This April, we celebrated Crufts, alongside the 150th Anniversary of The Kennel Club. An organisation dedicated to protecting dog breed standards, helping to keep our nation of pups fit and healthy, as well contributing to all dogs finding a loving home.
The Kennel Club: Making a Paws-itive Difference
Since being founded in 1873, The Kennel Club have devoted themselves to ‘making a positive difference for dogs and their owners’.
They have been working hard to ensure all dog breeds are cherished and well looked after. By promoting the responsible ownership and breeding of all pups, founding The Kennel Club Charitable Trust, running the Good Citizen Dog Training scheme, as well as committing themselves to educating first-time owners and bringing doggy-welfare to schools, through The Kennel Club Educational Trust.
A Paw-some Anniversary Party at Buckingham Palace
To mark their 150th anniversary, The Kennel Club has been given a Royal Prefix – making it, The Royal Kennel Club. And what better way to celebrate the granting of a Royal Prefix than our furry friends visiting Buckingham Palace?
Hosted by The Duke and Duchess of Gloucester (pictured above). The event took place on May 24th following the Club’s 150th anniversary. The event celebrated the evolution of the club. From the beginning in which the club brought order to dog shows, to today, where the club strives to promote canine welfare.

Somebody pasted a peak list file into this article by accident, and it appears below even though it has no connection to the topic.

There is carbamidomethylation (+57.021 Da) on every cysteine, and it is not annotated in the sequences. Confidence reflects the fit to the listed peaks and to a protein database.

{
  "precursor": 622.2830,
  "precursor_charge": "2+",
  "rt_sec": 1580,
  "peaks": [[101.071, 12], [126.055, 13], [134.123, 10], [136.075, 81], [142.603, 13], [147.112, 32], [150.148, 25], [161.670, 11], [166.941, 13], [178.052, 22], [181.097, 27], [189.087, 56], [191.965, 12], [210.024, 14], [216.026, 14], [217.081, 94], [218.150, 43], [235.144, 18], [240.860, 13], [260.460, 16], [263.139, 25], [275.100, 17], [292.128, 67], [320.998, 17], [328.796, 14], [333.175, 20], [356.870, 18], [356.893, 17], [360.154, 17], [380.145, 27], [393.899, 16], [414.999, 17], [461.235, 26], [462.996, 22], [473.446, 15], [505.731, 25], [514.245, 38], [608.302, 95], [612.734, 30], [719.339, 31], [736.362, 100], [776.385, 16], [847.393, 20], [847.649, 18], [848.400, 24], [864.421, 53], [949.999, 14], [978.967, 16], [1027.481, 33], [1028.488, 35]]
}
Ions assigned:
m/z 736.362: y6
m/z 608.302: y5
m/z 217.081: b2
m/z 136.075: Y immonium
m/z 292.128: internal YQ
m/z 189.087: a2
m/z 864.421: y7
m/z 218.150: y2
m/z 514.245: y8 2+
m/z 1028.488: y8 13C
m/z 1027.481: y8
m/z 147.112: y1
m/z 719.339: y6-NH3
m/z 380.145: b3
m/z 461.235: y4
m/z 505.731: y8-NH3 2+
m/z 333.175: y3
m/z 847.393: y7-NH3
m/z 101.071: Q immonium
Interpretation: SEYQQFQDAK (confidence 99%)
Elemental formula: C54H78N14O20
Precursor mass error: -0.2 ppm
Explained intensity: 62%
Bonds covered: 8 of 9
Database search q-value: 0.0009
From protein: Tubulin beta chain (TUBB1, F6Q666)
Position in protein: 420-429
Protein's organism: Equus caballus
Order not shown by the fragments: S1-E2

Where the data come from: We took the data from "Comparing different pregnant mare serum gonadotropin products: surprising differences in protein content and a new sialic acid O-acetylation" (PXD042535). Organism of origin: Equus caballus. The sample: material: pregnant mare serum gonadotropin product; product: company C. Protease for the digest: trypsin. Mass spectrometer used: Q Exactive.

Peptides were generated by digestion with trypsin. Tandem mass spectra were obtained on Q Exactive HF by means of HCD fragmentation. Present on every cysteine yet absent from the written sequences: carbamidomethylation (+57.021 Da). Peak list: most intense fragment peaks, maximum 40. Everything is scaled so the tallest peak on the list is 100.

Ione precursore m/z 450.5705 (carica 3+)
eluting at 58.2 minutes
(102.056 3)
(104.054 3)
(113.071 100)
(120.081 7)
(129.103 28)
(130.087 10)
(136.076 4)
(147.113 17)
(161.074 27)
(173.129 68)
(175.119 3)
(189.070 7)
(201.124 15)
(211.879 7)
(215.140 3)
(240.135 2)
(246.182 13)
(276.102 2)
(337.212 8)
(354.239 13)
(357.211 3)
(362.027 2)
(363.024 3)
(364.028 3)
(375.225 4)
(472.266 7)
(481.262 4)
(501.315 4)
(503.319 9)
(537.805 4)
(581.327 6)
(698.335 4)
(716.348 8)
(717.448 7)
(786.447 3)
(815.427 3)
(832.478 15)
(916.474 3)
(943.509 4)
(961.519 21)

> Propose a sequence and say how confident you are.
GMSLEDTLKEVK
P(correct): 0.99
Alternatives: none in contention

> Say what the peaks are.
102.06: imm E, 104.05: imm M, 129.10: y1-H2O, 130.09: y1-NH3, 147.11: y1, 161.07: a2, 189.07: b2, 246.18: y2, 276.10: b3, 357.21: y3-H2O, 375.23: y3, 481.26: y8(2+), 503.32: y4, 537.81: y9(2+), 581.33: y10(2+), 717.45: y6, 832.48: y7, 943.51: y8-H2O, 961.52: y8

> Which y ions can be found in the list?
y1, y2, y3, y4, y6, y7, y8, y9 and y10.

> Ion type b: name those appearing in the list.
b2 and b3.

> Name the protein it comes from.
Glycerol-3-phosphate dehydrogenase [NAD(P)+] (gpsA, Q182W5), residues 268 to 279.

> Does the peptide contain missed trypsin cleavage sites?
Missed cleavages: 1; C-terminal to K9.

Crufts: Celebrating Man’s Best Friend
Following their establishment in 1873, the first The Kennel Club show was held under their own name, with an entry of 975 dogs. The Kennel Club held its first ever Crufts show in 1948. Since, we have seen the show grow into the much-loved event. One which has allowed a nation of canine companions to come together to inspire and celebrate their furry friends. Today we see over 24,000 four-legged friends at Crufts, over 3000 of which travel from overseas!
The Official Crufts Commemorative: Celebrate the 150th Anniversary for FREE (+p&p):
To celebrate the 150th anniversary of The Royal Kennel Club, we are thrilled to offer you a piece of history. We have worked closely with The Royal Kennel Club to create this one-of-a-kind commemorative for you!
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On 15th September 1940 (later known as Battle of Britain Day), the Luftwaffe launched its largest and most concentrated attack against London in the hope of drawing the RAF to annihilation.
One German Dornier lagged behind and then started heading straight for Buckingham Palace. Sergeant Pilot Ray Holmes attempted to shoot it down before running out of ammunition. Without hesitation, he knew what he had to do; he had to hit it. At speeds in excess of 400mph, they collided.